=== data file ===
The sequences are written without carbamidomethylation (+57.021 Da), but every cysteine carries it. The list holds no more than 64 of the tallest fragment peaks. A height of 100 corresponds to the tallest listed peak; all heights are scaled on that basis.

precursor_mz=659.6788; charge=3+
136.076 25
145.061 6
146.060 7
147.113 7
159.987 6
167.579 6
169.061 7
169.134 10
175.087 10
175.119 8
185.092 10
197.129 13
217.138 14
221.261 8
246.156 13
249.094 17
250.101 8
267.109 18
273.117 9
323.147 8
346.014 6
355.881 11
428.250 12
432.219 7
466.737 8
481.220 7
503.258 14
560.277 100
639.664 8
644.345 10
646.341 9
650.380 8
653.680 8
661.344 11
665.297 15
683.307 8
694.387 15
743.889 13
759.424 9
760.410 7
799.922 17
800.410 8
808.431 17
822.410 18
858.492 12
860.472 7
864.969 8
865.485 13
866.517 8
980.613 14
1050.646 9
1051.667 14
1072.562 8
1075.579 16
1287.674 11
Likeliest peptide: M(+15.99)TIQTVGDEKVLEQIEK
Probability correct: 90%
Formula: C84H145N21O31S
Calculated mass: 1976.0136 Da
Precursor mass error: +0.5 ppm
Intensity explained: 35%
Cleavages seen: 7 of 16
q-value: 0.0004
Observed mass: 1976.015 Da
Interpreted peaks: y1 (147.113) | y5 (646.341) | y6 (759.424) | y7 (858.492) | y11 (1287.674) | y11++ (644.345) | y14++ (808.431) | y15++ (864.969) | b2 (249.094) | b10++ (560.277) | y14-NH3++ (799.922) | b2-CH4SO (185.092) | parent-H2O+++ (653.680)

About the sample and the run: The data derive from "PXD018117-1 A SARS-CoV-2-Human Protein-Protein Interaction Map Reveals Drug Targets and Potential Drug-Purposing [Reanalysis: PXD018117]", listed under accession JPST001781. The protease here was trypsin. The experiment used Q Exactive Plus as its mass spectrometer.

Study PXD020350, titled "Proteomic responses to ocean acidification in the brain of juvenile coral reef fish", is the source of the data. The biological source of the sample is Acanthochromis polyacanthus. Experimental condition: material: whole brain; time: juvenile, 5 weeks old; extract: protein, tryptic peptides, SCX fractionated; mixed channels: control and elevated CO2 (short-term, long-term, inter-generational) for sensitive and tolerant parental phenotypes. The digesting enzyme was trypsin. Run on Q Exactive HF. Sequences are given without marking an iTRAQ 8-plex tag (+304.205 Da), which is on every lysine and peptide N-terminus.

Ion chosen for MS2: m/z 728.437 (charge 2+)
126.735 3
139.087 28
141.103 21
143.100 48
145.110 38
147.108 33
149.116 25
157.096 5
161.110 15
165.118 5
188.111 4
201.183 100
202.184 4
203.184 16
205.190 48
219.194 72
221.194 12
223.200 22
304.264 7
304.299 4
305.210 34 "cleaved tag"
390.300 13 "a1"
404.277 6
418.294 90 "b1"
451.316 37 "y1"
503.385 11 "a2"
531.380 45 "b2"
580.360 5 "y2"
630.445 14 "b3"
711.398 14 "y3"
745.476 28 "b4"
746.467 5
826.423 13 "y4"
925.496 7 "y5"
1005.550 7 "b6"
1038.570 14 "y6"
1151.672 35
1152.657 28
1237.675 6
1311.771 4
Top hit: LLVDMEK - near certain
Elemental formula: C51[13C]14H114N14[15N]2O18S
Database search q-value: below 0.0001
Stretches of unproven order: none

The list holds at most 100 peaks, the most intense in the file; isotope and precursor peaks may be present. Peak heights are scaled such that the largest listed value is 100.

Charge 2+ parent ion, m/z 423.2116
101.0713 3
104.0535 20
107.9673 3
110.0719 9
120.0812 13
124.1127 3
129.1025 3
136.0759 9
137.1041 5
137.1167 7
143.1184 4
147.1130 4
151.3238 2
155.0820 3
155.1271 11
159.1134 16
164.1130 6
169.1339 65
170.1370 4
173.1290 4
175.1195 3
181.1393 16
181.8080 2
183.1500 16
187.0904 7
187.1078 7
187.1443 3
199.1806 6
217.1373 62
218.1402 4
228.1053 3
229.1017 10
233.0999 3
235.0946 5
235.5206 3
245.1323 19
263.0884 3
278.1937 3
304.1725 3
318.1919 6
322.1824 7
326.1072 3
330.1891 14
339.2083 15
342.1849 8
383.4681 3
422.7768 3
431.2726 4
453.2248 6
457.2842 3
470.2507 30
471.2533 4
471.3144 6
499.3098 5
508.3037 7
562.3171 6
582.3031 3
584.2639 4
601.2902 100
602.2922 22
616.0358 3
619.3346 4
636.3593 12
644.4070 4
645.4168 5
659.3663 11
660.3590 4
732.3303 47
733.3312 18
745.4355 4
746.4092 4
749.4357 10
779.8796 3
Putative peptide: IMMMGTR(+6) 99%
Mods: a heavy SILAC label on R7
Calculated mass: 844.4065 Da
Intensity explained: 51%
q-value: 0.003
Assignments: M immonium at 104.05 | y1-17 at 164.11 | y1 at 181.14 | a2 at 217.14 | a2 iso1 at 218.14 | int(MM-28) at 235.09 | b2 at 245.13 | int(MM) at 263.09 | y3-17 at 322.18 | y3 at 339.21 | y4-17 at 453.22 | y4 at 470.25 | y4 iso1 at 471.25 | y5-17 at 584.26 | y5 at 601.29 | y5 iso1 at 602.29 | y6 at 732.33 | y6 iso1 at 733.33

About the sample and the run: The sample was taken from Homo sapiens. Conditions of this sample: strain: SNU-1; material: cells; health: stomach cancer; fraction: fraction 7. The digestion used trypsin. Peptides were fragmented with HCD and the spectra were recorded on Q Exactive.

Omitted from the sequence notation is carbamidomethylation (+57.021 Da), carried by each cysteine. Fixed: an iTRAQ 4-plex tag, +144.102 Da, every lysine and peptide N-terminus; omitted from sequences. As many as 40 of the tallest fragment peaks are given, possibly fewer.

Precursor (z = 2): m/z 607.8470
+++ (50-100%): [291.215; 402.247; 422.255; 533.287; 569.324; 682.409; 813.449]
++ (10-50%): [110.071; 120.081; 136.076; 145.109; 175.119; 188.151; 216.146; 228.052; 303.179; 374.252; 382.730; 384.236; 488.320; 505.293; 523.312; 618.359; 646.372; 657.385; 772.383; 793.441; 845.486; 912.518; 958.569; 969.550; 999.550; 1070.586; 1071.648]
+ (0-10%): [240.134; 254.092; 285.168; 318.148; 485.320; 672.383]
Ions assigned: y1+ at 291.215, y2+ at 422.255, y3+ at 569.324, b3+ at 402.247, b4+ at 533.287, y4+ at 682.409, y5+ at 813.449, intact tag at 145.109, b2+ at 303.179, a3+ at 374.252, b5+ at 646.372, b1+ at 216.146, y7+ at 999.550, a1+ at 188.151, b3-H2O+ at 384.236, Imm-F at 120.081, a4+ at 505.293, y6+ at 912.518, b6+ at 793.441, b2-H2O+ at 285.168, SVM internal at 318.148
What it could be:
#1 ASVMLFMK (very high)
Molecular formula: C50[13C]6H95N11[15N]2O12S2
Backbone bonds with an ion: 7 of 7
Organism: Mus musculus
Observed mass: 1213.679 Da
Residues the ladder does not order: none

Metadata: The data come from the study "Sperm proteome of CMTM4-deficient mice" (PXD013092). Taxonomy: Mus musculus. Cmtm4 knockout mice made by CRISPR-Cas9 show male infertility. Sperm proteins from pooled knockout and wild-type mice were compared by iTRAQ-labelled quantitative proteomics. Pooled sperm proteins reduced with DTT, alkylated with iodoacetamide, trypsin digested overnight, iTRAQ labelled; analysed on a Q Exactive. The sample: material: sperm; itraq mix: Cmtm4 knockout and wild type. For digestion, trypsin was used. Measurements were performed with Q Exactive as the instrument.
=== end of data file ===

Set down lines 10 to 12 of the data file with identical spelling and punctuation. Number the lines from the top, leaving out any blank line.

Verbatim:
169.134 10
175.087 10
175.119 8